Review: Short Term 12 (Cretton, 2013)

Still from the movie Short Term 12

A story about a foster care facility may be a tough sell for some moviegoers, but I promise you that Short Term 12 is not a downer of a film. You may cry–I sure did (though Planes: Fire & Rescue got me a little choked up, too, so take that as you will)–but you’ll also laugh and smile, perhaps all within the same five-minute span.

Brie Larson (21 Jump Street, The Spectacular Now) stars in this drama featuring a group of twenty-somethings, as well as a handful of residents, who work or live in a temporary housing institution for foster youth. Three of the staff are old hands, and one of them, Grace (Larson), is the supervisor. They aren’t counselors or therapists, as Grace tells newcomer Nate (Rami Malek), but are just there to watch out and care for the children, most of whom are at the difficult t(w)een age. Grace is also carrying on an off-line romance with co-staff member and nominal subordinate Mason (John Gallagher Jr.), who possesses a charm reminiscent of The Office‘s Jim Halpert. When new resident Jayden (Kaitlyn Dever) arrives, it becomes clear that a few of the staff have difficult pasts of their own.

The magic of this movie is the success with which it balances its heavy subject matter with a lighter tone. The manner in which this is achieved is not at all contrived but in fact reflects the ways that humans often deal with difficult emotions and trauma. But the humor here is never forced. Instead, the audience feels as if it is peeping in on real, natural interactions between friends, lovers, caretakers and the cared for. Neither does the film shy away from exploring dark places, though these are more often hinted at than explicitly explored, which also feels true-to-life.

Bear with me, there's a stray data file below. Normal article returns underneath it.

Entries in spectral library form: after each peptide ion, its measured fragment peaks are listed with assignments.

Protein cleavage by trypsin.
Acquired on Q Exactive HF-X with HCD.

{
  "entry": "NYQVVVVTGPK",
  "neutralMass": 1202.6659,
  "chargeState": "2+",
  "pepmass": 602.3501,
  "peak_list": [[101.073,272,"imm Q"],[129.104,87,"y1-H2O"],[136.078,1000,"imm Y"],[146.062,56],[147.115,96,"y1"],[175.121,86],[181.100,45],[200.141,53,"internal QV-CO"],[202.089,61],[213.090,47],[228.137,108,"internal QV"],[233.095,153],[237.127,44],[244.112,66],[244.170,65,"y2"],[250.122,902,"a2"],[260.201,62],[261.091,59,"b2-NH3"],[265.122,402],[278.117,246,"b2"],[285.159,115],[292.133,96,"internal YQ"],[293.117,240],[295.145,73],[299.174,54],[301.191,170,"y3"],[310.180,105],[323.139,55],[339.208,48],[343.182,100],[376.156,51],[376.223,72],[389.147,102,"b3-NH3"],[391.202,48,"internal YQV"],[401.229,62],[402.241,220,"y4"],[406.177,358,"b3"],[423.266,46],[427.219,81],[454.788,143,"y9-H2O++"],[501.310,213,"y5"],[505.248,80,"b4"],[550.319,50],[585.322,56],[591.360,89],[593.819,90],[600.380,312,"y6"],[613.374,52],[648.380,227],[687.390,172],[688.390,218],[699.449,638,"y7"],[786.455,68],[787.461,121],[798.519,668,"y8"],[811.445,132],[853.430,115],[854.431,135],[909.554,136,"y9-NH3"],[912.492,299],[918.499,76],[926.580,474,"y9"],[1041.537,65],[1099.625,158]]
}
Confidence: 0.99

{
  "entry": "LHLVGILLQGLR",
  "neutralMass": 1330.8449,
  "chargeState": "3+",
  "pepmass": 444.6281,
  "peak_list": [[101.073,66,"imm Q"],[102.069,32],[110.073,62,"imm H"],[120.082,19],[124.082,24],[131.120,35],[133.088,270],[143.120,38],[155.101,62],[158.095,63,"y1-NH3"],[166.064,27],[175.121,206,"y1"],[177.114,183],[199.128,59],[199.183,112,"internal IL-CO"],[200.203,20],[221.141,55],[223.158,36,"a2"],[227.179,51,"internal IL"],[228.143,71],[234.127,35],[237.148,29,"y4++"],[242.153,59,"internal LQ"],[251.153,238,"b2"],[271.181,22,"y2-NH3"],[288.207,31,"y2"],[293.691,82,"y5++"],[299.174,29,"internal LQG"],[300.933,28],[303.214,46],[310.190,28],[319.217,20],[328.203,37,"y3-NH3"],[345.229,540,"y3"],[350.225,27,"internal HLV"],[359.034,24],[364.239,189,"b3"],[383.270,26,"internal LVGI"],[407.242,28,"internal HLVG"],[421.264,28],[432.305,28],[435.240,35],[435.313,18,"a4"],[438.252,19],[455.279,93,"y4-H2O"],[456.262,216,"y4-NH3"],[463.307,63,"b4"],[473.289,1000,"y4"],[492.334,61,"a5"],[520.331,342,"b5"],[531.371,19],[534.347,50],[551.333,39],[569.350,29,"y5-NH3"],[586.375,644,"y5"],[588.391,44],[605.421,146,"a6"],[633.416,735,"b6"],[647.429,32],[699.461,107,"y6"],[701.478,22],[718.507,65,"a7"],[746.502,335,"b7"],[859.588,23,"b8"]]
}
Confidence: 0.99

I was relieved to hear that writer and director Destin Daniel Cretton did indeed spend two years working in such a facility–relieved, that is, to know that his story comes from experience. Not that it should matter, but there is something satisfying in the knowledge that there is a degree authenticity to what is being represented in the film, if only because it does feel so authentic, and authentically moving. The difference between this film and White Oleander, the last movie I saw about a teen in the foster care system, is in this authenticity, which relies on an understated script and a resplendent cast. On that score, Larson, Gallagher, and Dever are spot-on, and the other kids (Alex Calloway, Kevin Hernandez, Keith Stanfield) do their part, too–particularly Stanfield, who, as far as I can tell, is the only holdover from the short that preceded this film (also titled Short Term 12). Cretton was quick to point out in an interview that, though the feature-length Short Term 12 grew out of the short, he considers the stories to be unconnected narratives.

The only potential flaw I found in the film was in its ending, though I have since changed my mind about that. At first, I decided it was a bit too neat and hopeful, considering the shadowy places that had just been traversed. On second thought, though, I considered that life does have its triumphs as well as its trials, and why not focus on this one small triumph? The ending, after all, doesn’t claim too much–just a bit of laughter and light–and that tone is more in keeping with the rest of the film. I heartily endorse Short Term 12.